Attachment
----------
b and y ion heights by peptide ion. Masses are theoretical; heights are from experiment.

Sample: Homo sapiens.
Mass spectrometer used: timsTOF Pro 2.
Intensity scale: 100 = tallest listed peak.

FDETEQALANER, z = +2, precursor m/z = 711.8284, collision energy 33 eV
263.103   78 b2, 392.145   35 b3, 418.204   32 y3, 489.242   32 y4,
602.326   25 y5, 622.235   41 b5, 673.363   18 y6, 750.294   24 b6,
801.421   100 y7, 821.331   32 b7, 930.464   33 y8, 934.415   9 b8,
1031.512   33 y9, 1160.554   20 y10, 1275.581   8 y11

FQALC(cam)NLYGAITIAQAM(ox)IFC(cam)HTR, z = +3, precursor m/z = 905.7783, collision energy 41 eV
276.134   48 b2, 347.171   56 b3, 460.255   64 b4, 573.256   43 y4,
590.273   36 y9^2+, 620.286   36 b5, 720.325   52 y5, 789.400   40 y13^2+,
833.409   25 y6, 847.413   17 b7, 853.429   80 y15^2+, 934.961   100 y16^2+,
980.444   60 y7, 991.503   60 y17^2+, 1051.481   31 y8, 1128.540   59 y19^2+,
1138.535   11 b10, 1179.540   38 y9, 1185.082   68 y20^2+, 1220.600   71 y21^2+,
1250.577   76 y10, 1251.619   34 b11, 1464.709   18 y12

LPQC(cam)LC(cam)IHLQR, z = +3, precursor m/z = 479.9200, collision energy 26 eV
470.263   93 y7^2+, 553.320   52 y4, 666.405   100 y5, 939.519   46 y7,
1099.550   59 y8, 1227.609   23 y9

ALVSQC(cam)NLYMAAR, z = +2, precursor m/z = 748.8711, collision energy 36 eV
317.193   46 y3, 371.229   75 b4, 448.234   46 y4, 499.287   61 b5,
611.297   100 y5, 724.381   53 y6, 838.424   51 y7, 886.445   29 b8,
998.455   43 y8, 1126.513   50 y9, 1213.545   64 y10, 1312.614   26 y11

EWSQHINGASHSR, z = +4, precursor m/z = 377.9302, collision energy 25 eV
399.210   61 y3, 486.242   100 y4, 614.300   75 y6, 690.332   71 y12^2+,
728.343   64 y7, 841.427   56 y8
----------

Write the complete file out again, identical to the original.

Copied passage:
b and y ion heights by peptide ion. Masses are theoretical; heights are from experiment.

Sample: Homo sapiens.
Mass spectrometer used: timsTOF Pro 2.
Intensity scale: 100 = tallest listed peak.

FDETEQALANER, z = +2, precursor m/z = 711.8284, collision energy 33 eV
263.103   78 b2, 392.145   35 b3, 418.204   32 y3, 489.242   32 y4,
602.326   25 y5, 622.235   41 b5, 673.363   18 y6, 750.294   24 b6,
801.421   100 y7, 821.331   32 b7, 930.464   33 y8, 934.415   9 b8,
1031.512   33 y9, 1160.554   20 y10, 1275.581   8 y11

FQALC(cam)NLYGAITIAQAM(ox)IFC(cam)HTR, z = +3, precursor m/z = 905.7783, collision energy 41 eV
276.134   48 b2, 347.171   56 b3, 460.255   64 b4, 573.256   43 y4,
590.273   36 y9^2+, 620.286   36 b5, 720.325   52 y5, 789.400   40 y13^2+,
833.409   25 y6, 847.413   17 b7, 853.429   80 y15^2+, 934.961   100 y16^2+,
980.444   60 y7, 991.503   60 y17^2+, 1051.481   31 y8, 1128.540   59 y19^2+,
1138.535   11 b10, 1179.540   38 y9, 1185.082   68 y20^2+, 1220.600   71 y21^2+,
1250.577   76 y10, 1251.619   34 b11, 1464.709   18 y12

LPQC(cam)LC(cam)IHLQR, z = +3, precursor m/z = 479.9200, collision energy 26 eV
470.263   93 y7^2+, 553.320   52 y4, 666.405   100 y5, 939.519   46 y7,
1099.550   59 y8, 1227.609   23 y9

ALVSQC(cam)NLYMAAR, z = +2, precursor m/z = 748.8711, collision energy 36 eV
317.193   46 y3, 371.229   75 b4, 448.234   46 y4, 499.287   61 b5,
611.297   100 y5, 724.381   53 y6, 838.424   51 y7, 886.445   29 b8,
998.455   43 y8, 1126.513   50 y9, 1213.545   64 y10, 1312.614   26 y11

EWSQHINGASHSR, z = +4, precursor m/z = 377.9302, collision energy 25 eV
399.210   61 y3, 486.242   100 y4, 614.300   75 y6, 690.332   71 y12^2+,
728.343   64 y7, 841.427   56 y8